A new report from the International Resource Panel (IRP) has found that by today's standards almost half of the global population could suffer severe water distress in the next 15 years.

The IRP examined factors such as global population growth, increased urbanization, climate change, and a shift in food consumption. All are causing increased consumption and decreased availability, which, IRP predicts, could reach a point where demand will exceed supply by 40% by 2030.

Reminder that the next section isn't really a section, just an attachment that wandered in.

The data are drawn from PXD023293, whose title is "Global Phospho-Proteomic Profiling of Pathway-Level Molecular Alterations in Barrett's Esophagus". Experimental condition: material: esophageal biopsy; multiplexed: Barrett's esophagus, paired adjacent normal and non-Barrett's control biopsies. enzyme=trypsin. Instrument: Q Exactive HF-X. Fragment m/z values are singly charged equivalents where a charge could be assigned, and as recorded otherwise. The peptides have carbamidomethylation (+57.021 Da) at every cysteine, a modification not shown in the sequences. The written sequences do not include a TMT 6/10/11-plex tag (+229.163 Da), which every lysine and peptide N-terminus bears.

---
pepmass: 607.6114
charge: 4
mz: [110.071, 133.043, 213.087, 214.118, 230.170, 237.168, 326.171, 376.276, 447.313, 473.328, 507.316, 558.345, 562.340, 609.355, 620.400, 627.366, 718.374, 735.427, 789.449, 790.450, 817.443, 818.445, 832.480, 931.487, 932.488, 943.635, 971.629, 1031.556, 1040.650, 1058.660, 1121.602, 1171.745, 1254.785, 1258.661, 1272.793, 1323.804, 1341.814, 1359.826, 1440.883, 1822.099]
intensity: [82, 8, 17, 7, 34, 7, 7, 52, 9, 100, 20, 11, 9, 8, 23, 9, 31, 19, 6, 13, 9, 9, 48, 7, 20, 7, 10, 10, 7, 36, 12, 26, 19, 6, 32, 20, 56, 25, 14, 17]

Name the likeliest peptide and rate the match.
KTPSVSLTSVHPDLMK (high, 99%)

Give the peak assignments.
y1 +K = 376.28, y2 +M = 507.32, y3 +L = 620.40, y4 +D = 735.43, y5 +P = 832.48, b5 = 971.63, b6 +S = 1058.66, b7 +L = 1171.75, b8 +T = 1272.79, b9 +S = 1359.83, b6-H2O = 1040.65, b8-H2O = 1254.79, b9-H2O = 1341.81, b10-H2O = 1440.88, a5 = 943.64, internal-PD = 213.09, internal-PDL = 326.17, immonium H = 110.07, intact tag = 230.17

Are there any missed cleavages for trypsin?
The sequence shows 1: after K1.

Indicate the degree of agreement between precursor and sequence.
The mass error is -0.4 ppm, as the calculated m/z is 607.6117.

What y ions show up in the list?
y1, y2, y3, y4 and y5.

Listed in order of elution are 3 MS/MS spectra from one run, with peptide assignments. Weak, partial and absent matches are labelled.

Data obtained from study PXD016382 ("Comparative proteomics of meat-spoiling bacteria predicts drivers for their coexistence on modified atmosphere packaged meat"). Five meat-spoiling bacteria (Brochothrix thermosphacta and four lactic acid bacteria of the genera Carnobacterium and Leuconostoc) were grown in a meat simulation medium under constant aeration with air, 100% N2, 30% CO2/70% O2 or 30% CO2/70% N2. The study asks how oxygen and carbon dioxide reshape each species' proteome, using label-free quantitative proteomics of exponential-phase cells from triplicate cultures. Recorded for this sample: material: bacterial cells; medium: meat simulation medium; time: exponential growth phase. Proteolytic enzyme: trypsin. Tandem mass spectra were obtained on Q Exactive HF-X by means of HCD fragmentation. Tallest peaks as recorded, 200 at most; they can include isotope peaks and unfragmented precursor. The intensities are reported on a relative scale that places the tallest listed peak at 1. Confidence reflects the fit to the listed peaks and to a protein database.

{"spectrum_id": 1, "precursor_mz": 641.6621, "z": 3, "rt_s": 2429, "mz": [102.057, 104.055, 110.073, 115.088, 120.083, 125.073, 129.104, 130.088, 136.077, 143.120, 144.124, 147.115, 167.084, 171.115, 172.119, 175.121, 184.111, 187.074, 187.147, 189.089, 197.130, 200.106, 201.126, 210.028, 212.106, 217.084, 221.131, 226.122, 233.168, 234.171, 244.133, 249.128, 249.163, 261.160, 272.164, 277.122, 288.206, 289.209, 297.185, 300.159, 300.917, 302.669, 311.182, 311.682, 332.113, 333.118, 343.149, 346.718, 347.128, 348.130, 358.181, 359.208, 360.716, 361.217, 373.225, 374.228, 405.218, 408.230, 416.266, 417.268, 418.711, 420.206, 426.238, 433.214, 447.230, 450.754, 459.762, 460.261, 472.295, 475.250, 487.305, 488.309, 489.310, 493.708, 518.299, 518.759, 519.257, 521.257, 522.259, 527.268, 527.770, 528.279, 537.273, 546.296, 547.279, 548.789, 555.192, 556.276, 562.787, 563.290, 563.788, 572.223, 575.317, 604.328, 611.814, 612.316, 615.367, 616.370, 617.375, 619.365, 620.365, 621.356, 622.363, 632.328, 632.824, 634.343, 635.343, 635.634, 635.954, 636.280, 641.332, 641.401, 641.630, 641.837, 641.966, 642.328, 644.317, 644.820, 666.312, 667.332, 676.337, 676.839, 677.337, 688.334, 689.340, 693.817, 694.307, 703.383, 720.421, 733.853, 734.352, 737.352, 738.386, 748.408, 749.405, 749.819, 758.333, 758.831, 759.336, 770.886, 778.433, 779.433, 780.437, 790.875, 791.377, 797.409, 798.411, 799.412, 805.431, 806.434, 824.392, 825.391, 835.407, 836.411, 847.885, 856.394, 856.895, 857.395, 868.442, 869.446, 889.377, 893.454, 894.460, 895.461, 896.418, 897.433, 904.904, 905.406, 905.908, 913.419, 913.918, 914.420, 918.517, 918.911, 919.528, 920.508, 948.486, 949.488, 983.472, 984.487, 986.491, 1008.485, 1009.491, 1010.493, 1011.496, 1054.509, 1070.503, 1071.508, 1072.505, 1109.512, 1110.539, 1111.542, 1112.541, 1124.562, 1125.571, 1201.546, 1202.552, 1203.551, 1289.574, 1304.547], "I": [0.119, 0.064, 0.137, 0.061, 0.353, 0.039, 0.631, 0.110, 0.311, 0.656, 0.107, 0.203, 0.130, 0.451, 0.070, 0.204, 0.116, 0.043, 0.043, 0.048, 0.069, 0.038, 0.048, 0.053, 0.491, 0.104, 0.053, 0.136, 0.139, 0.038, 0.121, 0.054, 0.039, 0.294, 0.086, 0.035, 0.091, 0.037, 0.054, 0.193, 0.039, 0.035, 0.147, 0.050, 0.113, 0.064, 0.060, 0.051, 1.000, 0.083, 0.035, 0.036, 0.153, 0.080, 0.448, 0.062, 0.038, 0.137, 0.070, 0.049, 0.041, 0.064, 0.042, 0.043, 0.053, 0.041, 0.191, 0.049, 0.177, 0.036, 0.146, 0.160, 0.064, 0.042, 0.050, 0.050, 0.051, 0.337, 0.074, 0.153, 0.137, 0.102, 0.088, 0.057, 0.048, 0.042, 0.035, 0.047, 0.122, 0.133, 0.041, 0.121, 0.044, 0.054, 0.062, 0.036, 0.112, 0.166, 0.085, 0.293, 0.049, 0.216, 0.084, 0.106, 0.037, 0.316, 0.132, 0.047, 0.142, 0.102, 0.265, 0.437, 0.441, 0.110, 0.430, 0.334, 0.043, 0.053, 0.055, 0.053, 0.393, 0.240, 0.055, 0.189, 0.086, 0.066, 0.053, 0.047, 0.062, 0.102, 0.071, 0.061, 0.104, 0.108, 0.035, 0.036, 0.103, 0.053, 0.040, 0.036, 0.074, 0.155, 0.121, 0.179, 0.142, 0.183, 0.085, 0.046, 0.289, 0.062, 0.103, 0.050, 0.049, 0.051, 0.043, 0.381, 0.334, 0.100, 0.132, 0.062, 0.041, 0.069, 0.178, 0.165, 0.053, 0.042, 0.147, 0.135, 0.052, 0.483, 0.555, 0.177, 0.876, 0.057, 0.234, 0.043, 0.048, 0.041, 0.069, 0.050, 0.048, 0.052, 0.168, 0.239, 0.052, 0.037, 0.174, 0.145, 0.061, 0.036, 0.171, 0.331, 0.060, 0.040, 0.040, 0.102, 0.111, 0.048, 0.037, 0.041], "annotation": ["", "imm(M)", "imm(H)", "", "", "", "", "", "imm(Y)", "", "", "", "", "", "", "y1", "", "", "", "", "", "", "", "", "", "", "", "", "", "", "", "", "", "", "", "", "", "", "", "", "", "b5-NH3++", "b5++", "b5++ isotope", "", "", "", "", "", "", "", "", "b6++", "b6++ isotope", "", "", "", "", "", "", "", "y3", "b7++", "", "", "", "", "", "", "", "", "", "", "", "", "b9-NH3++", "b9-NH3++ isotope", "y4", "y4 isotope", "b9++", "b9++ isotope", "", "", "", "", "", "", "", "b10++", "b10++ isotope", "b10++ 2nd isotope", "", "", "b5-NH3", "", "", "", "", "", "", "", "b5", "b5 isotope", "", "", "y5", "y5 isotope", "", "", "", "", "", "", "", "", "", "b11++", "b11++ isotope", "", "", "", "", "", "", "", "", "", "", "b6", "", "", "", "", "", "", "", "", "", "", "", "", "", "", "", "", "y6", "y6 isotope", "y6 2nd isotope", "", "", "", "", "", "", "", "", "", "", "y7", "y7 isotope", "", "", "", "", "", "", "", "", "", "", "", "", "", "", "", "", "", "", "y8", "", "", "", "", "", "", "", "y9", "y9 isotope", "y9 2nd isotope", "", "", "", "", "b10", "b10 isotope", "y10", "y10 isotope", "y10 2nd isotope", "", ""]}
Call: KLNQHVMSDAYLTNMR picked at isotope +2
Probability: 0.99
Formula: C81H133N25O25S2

Accordingly, governments would be forced to spend $200 billion per year on upstream water supply, up from the historic average of $40 to $45 billion. The authors of the report conclude that if the world is to stave off such a drastic outcome, efforts to decouple water use from economic growth will need to be strengthened. This has already shown to be possible in some countries, such as Australia, which saw water consumption decline by 40% between 2001 and 2009 at the same time as the economy grew by 30%.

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